Instead of adopting the MI5 model, Mueller met with members of Congress privately to explain why such a move would be a disaster. At the same time, he changed the direction of the bureau so that it placed first priority on gathering intelligence to prevent plots rather than obtaining evidence for possible prosecutions.
While the FBI has always looked for leads to stop the next plot and often successfully rolled up plots before they happened, the pressure was always to go on to the next case. The FBI’s primary goal traditionally had been to lock people up.
Cummings told agents that could actually put the country at risk. Instead of bringing a prosecution, the primary goal should be gathering intelligence to penetrate terrorist organizations and develop leads on future plots.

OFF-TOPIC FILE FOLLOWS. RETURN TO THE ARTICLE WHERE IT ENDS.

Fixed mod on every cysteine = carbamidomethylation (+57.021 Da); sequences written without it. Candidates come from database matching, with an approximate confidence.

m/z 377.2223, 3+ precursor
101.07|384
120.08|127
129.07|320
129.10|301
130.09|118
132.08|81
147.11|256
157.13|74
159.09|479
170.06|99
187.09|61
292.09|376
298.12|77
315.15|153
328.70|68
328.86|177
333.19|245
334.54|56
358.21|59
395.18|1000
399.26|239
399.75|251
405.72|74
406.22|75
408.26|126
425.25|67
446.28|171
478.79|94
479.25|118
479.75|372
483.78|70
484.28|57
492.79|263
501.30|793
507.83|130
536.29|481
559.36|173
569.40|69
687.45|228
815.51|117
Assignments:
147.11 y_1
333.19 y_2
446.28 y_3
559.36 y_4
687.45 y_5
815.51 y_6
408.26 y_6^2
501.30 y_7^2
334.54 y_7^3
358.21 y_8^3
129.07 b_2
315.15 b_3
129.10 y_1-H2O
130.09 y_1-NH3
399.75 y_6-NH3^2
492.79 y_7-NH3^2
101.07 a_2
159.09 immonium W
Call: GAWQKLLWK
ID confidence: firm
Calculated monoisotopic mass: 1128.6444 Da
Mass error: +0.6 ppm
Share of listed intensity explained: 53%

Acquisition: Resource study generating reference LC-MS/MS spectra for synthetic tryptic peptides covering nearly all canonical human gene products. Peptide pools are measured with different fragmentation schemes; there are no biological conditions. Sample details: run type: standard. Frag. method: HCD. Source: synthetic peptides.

Of course, the FBI has been using intelligence since it pursued tips to close in on John Dillinger at the Biograph Theater in Chicago. It used intelligence to wipe out the Ku Klux Klan and nearly wipe out the Mafia. But using the word intelligence conveys a mindset that emphasizes the importance of holding off on an arrest in order to develop new information.
“Pre-9/11, the first consideration was, I got an indictment in my pocket,” Cummings says. “The CIA would have run the other way, rightfully so. They didn’t want anything to do with testifying in a court of law. And we ran on the assumption that if you had an indictment, you used the indictment. Slap it down on the table, pick the guy up, you throw him on an airplane. You bring him home, you put him in jail, and you go, ‘Okay, I’ve done a great job today.’”